Research Works Act

January 17, 2012 – 4:39 pm

Scientists’ opposition to the Research Works Act is getting a lot of attention (e.g., here and here). I feel as many scientists do that this bill would make our job of disseminating information harder in order to enrich publishers. That doesn’t seem like a good deal. At this point, it is up to the publishers to convince me that they are providing value for their work that justifies the high prices they charge.

I see scientists writing, editing, and peer reviewing manuscripts. I see publishers facilitating peer review by providing clunky and chronically out-of-date online tools as well as doing a mediocre job typesetting and copy editing our articles. In my experience, these services have been outsourced to overseas companies with poor communication skills. The typesetting and print publishing are also a waste of money since we all have internet. Their online publication systems are also clunky, with poor search functionality, spammy TOC alerts, and cookie-cutter websites.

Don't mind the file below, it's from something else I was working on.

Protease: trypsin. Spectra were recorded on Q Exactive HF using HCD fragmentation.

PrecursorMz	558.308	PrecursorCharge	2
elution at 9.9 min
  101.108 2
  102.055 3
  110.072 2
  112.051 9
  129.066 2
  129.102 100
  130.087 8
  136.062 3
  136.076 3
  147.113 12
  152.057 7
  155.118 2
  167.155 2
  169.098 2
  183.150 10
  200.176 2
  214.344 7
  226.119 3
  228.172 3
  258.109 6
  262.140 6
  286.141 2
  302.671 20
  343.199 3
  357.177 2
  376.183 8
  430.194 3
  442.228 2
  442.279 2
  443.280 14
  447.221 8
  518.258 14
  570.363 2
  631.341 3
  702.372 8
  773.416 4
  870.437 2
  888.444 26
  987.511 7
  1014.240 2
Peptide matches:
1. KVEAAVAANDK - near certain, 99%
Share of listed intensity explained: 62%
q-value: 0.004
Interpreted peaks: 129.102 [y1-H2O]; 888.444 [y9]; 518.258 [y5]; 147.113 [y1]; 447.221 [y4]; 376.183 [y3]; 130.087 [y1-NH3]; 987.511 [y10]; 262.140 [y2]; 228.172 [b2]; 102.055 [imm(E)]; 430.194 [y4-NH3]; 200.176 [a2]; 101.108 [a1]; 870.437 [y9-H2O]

Finally, it’s insulting when I work for years on a project and then, upon publication, have to sign over my copyright to a journal that then turns around and asks if I want to buy that copyright back for $3000 (that was what Springer asked on my last publication). The only reason I and many other scientists put up with this absurd arrangement is that the industry has been savvy about maintaining control of the high profile journals in which we need to publish to advance our careers.

Hopefully the press surrounding this issue will lead to education and grass-roots action among scientists. It may be easier than we think to submit our work to publishers that we trust to make it freely available and even deny peer review services to the worst corporate offenders like Elsevier.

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